September 28th, 2015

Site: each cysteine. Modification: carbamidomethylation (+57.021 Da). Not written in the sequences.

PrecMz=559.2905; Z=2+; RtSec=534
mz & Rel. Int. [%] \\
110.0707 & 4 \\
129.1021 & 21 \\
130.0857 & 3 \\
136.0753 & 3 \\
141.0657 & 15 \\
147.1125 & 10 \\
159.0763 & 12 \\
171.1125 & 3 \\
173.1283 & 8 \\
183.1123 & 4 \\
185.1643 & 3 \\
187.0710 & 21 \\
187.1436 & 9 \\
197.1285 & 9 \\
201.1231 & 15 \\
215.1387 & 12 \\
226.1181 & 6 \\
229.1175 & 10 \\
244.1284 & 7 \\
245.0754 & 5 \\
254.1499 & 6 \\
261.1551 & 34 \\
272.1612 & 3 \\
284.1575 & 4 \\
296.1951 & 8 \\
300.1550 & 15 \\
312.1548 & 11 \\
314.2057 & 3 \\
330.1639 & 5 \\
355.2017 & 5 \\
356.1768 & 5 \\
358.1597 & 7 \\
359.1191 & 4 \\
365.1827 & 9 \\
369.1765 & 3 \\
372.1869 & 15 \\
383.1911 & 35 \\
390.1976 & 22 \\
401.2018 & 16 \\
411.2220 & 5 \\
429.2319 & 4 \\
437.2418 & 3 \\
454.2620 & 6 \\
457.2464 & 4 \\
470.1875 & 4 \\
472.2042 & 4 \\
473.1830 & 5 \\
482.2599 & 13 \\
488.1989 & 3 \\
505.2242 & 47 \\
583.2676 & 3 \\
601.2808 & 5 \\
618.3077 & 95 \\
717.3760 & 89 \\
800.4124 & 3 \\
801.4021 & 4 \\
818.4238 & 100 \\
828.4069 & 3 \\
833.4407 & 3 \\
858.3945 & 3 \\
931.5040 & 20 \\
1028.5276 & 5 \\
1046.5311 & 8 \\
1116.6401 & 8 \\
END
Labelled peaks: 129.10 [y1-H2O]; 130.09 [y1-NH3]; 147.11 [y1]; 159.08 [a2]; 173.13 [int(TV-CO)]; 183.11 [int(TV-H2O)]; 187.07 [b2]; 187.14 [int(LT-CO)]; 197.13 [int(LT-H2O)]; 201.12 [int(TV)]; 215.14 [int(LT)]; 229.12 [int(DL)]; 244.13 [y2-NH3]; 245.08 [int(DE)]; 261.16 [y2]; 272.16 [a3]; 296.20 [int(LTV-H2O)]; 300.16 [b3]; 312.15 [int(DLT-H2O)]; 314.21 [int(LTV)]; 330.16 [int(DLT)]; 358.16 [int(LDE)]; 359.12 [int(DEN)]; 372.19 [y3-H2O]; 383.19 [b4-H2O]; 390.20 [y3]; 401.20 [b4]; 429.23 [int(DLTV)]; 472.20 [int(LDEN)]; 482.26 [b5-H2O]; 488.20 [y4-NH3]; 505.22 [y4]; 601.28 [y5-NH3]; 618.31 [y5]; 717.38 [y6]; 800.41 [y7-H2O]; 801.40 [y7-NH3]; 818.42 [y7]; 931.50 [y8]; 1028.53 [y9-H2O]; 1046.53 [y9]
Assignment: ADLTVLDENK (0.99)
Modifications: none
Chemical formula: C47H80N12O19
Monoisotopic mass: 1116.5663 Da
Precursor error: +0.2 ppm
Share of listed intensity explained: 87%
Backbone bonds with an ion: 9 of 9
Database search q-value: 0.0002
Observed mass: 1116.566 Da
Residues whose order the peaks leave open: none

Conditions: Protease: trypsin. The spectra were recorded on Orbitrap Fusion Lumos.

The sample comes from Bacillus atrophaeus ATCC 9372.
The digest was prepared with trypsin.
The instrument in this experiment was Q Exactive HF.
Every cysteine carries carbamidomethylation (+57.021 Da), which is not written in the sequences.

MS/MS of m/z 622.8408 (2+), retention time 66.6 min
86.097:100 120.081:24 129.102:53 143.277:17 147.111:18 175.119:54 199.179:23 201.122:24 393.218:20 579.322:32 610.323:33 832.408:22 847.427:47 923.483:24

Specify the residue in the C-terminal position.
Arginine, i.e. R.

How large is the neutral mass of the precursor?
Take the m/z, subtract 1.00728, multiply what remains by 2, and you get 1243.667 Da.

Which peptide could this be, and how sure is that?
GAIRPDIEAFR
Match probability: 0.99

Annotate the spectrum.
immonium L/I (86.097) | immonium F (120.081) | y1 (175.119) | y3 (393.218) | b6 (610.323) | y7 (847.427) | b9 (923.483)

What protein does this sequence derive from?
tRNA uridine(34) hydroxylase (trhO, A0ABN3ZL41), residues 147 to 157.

MORE than 30 million children trundle through school cafeteria lines every day in the United States and thanks to the Healthy, Hunger-Free Kids Act, which took effect in 2012, they are no longer served greasy pizza, salty French fries and sauced up chicken wings. Meals must now be lower in fat, calories and sodium and contain lean proteins, more fruits and vegetables and whole grains. And kids from coast to coast are wrinkling their noses. Many experts in taste preferences say starting at school age may be too late. Research indicates that the critical period for broadening the palate is the first two years. “It’s harder to change preferences than to form them,” said Leann Birch, a development psychologist at the University of Georgia in Athens. “The reality is kids learn to eat what their parents eat, and if kids are getting something different at school, then it’s not surprising they aren’t eating it.”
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